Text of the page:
[75]  David Sedley in "Three Platonist Interpretations of the Theaetetus," in Form and Argument in Late Plato, ed. Christopher Gill & Mary M. McCabe (Oxford: Oxford University Press, 1996), p. 101.

[76]    Theaet. 150c, Col. LV, 10-15, p. 414.

[77]    Theaet. 151a in Ibid., Col. LVI, 40-45, p. 418.

[78]    See Harold Tarrant, "Socratic Synousia: A Post-Platonic Myth?" Journal of the History of Philosophy 43 (2005), pp. 134, 137, 142, 145.

[79]    Theages 130d-e with the comments of Mark Joyal in his edition of The Platonic Theages (Stuttgart: Franz Steiner, 2000), pp. 94-97. Joyal dates this dialogue c. 345-335 B.C., see p. 155.

[80]    In the Acts of John 89 and in John 13:23 "the theme of physical touch is a synonym for the intimate spiritual relation between master and disciple." See István Czachesz, Commission Narratives. A Comparative Study of the Canonical and Apocryphal Acts (Leuven: Peeters, 2007), pp. 105-106.

[81]    Acta Andreae, 7-10.

[82]    Ibid., 42.6-11. In Plato,"dianoetikon," i.e. discursive reason, is usually distinguished from nous, i.e. intellect, which, when ‘touched', intuitively acquires contact with the divine. The discursive reason is in need of memory to apprehend the higher realities. The dianoia, i.e. the thought of the philosopher in Phaedrus 249c-d, is ecstatically, and yet permanently, transported through recollection to the highest realities. For all this see the excellent article of Fabio Massimo Giuliano, "L'enthousiasmos del Poeta Filosofo tra Parmenide e Platone," in Studi Classici e Orientali 46 (1996), pp. 531-532, n. 42.

[83]    See Acta Andreae, 43, 44.

[84]    Plutarch, On the Daimonion of Socrates, 588c-d-E, 591e; on Socrates's daimonion as endowing him with prophetic powers see also Plutarch-pseudo, Essay on the Life and Poetry of Homer, ed. and trans. John J. Keaney & Robert Lamberton (Atlanta, GA: Scholars Press, 1996), p. 212. It is important to note, as to what concerns the revelatory nature of voice, that many lexicographers and Middle Platonic sources established a very close relationship between voice and thought which was based on etymology: voice (phone) was considered as "illuminating (photizousa) what is being thought." For all this, see Mansfeld, "‘Illuminating what is Thought.'", pp. 359-376. For touch (thiggano) as meaning intuition in Plutarch see Marco Zambon, Porphyre et le Moyen-Platonisme (Paris: Vrin, 2002), pp. 50, 57; on the identification of intellect with god in Plutarch and Plotinus see Ibid. pp. 109, 125.

[85]    On Socrates's "untroubled personality" and "holy soul" which rendered his intellect "sensitive enough to respond quickly to whatever impinged upon it (εὐαϕὴς νοῦς)," see Plutarch, Daimonion, 589d, 588e. The direct transmission of thought was superior to communication via the sounds of voices because "the soul willingly submits to the direction offered to it." But such freedom only gifted individuals like Socrates could enjoy: Stephan Schröder, "Plutarch on Oracles and Divine Inspiration," in Plutarch, Daimonion, pp. 162-163.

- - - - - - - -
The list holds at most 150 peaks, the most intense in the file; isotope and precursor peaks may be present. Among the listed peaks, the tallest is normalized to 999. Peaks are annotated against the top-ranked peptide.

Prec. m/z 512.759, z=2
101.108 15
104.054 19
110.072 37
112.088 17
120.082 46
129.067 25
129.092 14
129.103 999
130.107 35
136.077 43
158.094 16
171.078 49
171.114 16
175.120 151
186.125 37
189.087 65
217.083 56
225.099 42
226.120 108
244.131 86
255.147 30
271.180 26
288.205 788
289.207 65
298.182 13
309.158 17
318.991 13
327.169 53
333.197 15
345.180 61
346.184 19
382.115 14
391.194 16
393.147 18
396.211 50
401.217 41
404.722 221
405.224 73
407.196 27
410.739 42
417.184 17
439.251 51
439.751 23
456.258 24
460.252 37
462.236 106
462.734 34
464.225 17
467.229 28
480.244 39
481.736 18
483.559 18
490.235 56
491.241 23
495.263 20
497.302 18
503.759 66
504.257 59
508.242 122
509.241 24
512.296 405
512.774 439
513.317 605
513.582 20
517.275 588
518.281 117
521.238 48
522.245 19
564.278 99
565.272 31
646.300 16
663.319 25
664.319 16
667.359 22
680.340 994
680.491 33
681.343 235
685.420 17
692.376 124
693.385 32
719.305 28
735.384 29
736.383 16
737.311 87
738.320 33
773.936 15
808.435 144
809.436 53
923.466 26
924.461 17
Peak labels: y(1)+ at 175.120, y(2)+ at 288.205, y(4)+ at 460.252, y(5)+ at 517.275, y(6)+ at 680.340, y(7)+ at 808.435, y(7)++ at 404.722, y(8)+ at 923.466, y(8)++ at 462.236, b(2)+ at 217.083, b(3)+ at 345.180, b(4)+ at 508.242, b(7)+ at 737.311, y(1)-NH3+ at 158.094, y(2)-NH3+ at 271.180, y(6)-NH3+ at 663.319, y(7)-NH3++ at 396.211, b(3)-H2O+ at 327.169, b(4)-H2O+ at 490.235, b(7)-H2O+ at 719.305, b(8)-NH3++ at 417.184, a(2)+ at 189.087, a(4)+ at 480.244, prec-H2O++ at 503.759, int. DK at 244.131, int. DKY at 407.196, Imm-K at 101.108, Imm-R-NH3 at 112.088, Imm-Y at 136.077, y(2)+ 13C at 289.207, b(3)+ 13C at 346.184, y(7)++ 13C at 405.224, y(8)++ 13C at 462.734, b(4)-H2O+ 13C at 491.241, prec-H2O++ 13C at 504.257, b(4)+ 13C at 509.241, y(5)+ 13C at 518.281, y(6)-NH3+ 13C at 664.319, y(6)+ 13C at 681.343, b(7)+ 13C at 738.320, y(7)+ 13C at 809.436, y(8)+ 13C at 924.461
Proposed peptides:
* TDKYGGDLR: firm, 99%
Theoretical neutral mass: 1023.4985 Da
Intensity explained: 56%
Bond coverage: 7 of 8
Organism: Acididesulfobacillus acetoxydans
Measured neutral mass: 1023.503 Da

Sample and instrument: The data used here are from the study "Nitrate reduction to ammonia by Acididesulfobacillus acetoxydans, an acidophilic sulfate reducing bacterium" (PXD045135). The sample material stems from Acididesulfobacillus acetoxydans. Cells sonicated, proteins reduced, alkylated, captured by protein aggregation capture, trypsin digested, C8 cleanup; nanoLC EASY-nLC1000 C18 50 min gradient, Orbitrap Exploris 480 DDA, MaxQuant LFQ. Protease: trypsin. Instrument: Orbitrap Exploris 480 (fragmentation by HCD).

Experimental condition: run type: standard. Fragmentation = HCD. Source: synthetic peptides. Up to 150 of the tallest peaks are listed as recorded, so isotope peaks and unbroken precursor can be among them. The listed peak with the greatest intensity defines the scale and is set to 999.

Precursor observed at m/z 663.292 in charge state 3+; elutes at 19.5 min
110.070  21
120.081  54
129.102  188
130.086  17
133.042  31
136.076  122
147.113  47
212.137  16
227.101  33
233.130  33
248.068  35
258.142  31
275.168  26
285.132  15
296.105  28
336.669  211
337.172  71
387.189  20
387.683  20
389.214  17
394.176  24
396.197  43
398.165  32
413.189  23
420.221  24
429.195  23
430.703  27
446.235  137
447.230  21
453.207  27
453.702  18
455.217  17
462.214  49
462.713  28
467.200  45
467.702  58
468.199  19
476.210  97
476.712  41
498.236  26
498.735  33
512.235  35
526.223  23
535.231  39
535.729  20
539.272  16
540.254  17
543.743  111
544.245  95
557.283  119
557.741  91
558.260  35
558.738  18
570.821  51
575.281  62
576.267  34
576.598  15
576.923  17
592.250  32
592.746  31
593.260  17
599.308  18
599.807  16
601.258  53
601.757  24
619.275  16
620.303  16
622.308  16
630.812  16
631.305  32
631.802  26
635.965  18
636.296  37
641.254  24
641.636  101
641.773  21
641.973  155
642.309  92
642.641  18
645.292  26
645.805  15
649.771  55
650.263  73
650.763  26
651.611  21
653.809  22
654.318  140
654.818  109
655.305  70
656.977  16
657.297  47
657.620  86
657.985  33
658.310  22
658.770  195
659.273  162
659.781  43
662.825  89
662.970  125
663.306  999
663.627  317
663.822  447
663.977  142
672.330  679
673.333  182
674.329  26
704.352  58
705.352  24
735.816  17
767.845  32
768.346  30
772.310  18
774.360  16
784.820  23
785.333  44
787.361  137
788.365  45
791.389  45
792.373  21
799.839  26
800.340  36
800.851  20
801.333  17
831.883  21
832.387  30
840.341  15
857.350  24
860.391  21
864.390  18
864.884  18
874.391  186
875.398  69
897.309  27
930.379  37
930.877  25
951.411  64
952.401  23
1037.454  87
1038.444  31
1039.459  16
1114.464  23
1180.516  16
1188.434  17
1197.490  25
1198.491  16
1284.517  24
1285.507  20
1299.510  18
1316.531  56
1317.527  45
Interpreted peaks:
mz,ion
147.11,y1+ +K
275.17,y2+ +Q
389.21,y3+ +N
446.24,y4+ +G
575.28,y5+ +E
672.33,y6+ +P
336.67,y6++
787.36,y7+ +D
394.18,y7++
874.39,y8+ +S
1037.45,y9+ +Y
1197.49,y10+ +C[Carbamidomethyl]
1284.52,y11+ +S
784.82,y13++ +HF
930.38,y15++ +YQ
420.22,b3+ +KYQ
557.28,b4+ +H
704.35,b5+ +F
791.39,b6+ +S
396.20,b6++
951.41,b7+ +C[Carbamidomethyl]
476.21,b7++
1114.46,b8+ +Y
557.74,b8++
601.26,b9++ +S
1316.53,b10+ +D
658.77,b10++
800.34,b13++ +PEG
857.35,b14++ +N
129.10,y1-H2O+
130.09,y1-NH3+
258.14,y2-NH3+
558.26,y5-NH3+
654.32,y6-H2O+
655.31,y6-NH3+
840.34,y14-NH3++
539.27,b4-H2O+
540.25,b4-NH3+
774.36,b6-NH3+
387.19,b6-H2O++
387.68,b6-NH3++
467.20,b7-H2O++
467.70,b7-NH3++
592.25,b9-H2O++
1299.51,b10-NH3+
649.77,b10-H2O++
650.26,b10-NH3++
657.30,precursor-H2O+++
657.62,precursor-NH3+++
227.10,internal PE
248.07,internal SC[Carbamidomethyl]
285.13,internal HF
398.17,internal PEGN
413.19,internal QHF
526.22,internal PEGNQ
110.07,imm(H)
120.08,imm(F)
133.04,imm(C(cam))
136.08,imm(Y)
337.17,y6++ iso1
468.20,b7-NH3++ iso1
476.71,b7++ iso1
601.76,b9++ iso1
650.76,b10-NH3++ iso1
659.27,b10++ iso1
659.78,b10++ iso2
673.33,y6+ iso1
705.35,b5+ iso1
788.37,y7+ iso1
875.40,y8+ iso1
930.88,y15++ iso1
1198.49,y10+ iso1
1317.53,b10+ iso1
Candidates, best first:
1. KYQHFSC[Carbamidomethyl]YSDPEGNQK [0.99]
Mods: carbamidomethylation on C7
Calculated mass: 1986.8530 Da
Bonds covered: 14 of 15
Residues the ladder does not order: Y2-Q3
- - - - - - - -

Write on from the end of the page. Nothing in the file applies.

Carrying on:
[86]    Acta Andreae, 46.1-4.

[87]    Acta Andreae, 16.9-10 For the translation see Lautaro Roig Lanzillotta, Acta Andreae Apocrypha (Genève: Cahiers d'Orientalisme 26, 2007), pp. 129, 125, n. 85, 180. "ἅρμοσον αὐτὴν τῷ ἔσω ἀνδρί".

[88]    For Christ as the inner man, as Logos in Gnostic, encratite texts see Christoph Markschies, "Die platonische Metapher vom ‘inneren Menschen'," Zeitschrift für Kirchengeschichte 105 (1994), p. 11.

[89]    Plotinus, Enneads, VI.2.11. 5-11, 19-23, 27-29, 38-39.

[90]    See, for instance, Plotinus, Enneads, II.4.10.3 and especially III.8.9.19-23, VI.7.21-22. This is a version of the so-called affinity argument as formulated in the Phaedo. "The soul or part of it must be like the Forms in order for knowledge to be acquired. But we do possess knowledge, as was shown in the Recollection argument. Therefore our soul, or a part of it, is an incorporeal entity, like the Forms." In late antiquity this was translated as the intellect knows the intelligibles and also contains them: see Gerson, Aristotle and Other Platonists, pp. 41, 63.

[91]    This, and the following paragraph, is indebted to Istvàn Perczel, "L'Intellect amoureux et l'un qui est", Revue de Philosophie Ancienne XV (1997), pp. 250-253, 256-257.

[92]    Plotinus, Enneads, VI. 7. 35. 21-22, 23-­25.

[93]    Plotinus, Enneads, V.1.11.7,11, 14-15. Because in conversion the end is the beginning it is important to note that before the Intellect acquires a separate hypostasis it only feels an indeterminate desire for the One "like a touch that has nothing intellectual." VI.7.39. 19-20. For this point see Pigler, Plotin, pp. 89-93, 125.